Influence Marketing Campaigns
You can’t go anywhere these days without hearing about the elusive, purportedly mystical powers of influencer marketing.
But is this buzzword-laden tactic actually worth your time and energy?
According to a recent study comprised of marketers from a variety of industries, 91% said influencer marketing was an effective campaign strategy. That’s great news for marketers — right?
Not so fast. Even though a majority of marketers believe influencer marketing is a viable tactic, it’s still incredibly challenging to report accurately on influencer campaign ROI. In fact, 81% of marketers said that determining the success of influencer marketing campaigns would be a top challenge this year.
So even though the tangible benefits of influencer marketing — follower engagement, driving traffic, and creating more authentic content — seem clear-cut, there’s still a lot of progress to be made in making this form of campaign measurable for agencies and marketers.
The Components of Influencer Marketing
Let’s back up for a minute. How exactly do you perform influencer marketing, and how does it differ from the traditional celebrity spokesperson advertising model?
There is some overlap between celebrity endorsements and influencer marketing campaigns. But fans of influencers trust that their endorsement of a product or brand comes from a well-researched, more holistic place, rather than something as simple as a signed contract between a brand and a person of influence.
And while there is often a formal agreement in place between both parties, influencers tend to be more selective about their affiliations, choosing to partner with brands that reflect their unique personal brands and won’t alienate their followers.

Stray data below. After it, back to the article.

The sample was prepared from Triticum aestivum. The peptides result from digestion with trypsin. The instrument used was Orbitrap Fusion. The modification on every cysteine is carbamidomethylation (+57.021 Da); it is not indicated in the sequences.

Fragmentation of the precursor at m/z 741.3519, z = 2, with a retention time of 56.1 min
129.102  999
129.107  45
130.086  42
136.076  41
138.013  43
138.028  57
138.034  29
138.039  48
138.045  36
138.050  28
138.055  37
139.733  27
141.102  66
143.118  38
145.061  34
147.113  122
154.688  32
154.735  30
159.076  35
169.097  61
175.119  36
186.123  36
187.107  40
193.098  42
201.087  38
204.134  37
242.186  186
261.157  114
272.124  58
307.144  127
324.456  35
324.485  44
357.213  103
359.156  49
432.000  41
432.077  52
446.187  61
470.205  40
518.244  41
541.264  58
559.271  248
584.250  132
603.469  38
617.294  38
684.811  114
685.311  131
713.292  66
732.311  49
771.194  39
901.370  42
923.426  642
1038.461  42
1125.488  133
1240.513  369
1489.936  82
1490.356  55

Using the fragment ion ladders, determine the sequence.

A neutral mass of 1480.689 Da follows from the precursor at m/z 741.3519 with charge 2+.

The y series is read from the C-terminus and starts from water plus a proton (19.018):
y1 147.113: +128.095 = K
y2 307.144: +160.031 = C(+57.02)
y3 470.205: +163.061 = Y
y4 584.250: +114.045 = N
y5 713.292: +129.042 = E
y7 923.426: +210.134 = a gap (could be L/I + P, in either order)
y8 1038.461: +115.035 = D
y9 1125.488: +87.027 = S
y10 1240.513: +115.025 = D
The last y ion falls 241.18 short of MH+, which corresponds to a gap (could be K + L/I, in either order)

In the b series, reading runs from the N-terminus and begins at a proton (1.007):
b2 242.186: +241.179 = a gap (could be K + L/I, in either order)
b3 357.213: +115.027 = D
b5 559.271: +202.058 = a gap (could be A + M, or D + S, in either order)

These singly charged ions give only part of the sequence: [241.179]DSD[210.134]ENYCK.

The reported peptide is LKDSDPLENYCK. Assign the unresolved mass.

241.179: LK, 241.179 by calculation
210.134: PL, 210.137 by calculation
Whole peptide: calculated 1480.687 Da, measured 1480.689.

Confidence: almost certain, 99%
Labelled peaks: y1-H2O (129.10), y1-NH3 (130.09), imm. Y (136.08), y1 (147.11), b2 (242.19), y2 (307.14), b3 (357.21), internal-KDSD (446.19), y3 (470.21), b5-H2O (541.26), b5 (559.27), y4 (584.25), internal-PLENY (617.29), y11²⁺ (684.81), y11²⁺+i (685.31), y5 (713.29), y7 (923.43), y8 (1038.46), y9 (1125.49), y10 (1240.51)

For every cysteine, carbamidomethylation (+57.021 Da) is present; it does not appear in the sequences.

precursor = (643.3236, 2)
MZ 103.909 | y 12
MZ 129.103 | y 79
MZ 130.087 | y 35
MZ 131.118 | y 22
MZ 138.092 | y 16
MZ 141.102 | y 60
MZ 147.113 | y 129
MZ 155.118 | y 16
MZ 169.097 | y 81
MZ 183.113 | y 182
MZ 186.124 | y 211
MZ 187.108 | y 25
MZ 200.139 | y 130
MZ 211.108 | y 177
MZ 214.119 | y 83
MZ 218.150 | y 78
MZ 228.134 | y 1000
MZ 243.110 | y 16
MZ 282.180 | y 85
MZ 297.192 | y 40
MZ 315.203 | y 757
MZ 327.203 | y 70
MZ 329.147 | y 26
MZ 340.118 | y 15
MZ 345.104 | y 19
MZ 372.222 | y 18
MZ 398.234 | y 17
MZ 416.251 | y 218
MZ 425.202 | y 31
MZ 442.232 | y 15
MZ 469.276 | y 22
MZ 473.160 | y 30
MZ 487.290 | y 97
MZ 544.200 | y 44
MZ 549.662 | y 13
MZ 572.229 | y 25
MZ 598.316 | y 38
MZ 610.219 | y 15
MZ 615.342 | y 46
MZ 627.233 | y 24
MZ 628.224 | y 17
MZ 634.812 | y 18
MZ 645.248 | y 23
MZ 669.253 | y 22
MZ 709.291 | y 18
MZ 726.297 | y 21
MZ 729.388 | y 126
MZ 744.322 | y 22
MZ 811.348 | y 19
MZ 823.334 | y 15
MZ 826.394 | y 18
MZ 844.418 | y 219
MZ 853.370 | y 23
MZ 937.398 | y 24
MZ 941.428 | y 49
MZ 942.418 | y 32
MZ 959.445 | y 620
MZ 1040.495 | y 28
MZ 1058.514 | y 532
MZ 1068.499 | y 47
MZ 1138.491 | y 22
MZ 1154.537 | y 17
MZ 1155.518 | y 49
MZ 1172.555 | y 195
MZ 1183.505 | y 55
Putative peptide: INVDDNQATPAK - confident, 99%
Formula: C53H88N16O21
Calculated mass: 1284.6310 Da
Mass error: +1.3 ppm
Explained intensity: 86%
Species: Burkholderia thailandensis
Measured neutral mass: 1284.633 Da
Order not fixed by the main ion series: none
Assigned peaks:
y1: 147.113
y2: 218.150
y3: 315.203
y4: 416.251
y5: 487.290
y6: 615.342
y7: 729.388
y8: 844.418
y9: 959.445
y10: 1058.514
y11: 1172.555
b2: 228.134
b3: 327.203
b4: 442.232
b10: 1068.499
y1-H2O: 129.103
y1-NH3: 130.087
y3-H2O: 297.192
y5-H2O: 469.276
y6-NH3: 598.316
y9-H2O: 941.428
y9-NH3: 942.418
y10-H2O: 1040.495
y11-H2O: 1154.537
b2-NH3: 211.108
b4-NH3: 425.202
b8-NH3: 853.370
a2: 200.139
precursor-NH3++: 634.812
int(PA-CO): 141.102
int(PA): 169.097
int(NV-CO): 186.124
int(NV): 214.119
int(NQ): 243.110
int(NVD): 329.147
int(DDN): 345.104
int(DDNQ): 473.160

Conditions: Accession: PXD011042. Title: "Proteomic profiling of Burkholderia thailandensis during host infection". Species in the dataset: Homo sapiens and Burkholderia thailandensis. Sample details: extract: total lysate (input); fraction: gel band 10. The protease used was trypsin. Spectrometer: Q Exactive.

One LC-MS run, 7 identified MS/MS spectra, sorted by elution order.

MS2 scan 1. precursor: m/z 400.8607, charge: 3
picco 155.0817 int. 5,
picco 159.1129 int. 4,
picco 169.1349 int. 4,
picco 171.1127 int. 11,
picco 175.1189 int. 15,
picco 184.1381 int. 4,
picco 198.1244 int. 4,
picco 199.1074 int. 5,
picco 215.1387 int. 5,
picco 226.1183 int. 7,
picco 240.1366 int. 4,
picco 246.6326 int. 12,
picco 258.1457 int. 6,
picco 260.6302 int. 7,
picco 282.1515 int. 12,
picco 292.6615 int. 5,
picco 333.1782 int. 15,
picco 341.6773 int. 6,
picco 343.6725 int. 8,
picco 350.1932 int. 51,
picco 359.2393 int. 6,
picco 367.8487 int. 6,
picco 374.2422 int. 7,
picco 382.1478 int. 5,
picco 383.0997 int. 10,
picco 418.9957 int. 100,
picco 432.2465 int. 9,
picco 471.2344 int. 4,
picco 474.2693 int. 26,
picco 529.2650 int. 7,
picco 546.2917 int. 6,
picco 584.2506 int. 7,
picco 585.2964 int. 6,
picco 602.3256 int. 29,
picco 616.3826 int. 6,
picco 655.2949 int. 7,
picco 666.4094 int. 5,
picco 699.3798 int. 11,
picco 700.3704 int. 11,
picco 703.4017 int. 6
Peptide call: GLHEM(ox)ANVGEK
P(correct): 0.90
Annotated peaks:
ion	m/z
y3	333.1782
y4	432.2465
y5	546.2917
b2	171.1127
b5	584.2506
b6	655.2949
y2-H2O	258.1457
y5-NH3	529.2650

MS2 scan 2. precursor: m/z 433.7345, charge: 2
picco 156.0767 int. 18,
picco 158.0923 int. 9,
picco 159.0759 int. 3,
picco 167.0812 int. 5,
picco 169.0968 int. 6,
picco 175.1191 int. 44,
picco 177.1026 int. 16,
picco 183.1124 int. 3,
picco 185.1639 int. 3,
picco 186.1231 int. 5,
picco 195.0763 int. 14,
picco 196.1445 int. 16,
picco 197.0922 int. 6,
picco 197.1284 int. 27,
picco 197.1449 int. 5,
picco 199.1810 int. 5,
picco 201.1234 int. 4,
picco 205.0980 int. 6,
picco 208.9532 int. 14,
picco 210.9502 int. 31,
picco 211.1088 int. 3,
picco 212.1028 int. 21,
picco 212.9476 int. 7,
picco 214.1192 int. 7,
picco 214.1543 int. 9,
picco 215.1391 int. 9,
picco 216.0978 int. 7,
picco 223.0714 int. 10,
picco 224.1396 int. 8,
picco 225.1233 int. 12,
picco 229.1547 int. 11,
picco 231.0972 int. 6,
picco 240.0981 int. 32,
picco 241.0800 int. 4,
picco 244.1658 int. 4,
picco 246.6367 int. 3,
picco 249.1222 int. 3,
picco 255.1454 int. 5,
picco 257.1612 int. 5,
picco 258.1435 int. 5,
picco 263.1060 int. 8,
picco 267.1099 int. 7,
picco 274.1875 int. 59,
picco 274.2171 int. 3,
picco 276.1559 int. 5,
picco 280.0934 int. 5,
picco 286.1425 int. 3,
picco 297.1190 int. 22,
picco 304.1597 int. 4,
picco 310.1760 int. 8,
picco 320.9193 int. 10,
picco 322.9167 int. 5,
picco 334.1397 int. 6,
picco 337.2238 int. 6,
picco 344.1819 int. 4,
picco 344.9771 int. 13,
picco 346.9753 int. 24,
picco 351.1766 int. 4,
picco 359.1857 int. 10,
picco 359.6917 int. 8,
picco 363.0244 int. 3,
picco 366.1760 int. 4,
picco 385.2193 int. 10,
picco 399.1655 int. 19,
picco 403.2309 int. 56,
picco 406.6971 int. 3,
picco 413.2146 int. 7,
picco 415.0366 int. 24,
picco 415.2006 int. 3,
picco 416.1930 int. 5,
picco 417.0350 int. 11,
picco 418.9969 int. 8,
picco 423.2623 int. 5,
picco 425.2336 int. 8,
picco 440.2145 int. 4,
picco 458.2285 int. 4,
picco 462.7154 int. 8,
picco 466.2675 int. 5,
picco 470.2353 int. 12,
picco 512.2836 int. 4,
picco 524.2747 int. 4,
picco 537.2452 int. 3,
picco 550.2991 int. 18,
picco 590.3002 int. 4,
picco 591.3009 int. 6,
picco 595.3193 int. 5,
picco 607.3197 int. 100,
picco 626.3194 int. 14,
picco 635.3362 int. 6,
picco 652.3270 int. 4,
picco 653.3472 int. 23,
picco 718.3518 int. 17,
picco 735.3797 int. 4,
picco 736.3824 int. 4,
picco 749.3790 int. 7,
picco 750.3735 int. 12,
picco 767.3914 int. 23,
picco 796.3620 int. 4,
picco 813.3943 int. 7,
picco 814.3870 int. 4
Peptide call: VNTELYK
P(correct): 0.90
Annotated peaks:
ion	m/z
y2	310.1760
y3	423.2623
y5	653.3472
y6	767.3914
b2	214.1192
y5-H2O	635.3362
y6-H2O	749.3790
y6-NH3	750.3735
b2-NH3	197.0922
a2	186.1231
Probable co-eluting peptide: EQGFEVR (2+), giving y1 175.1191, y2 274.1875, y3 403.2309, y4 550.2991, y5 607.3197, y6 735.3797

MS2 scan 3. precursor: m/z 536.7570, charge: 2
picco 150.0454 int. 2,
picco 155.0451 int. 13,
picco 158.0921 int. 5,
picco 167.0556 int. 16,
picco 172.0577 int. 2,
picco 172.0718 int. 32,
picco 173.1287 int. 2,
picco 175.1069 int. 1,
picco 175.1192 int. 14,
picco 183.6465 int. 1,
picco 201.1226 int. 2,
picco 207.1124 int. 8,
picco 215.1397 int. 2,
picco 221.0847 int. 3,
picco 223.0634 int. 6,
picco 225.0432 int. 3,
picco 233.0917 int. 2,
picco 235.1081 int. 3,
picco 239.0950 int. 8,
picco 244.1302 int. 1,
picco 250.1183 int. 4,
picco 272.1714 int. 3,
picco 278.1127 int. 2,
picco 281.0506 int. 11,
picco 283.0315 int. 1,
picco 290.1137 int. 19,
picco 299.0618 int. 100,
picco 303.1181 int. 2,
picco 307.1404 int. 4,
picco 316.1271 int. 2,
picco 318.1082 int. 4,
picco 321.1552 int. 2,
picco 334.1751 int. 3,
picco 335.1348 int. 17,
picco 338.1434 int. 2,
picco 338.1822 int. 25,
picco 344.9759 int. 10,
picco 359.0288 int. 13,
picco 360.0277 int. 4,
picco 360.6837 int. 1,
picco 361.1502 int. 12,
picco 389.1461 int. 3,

With that in mind, here are four things you need to keep in mind when launching an influencer marketing campaign:
- proficiency: Would the content of your campaign be appropriate coming from this influencer, given what he or she is famous for?
- Reach: Can this influencer engage your audience? Does she specifically have reach on the social media channels where your audience spends its time?
- Demographic: Is this person’s following similar to your company’s buyer persona? Does he or she affect the same people?
- Notoriety: Is this influencer well liked? Is his/her fame split between admiration and condemnation, or are they a person of mass appeal? (The latter is what you want, so as to not alienate potential customers.)
In other words, celebrity product endorsements are less about engagement and more about attaching a person’s fame and name recognition to a particular brand — regardless of who specifically follows their career. For brands, this type of campaign is much more about grabbing the attention of a wide audience than tapping into a very specific niche.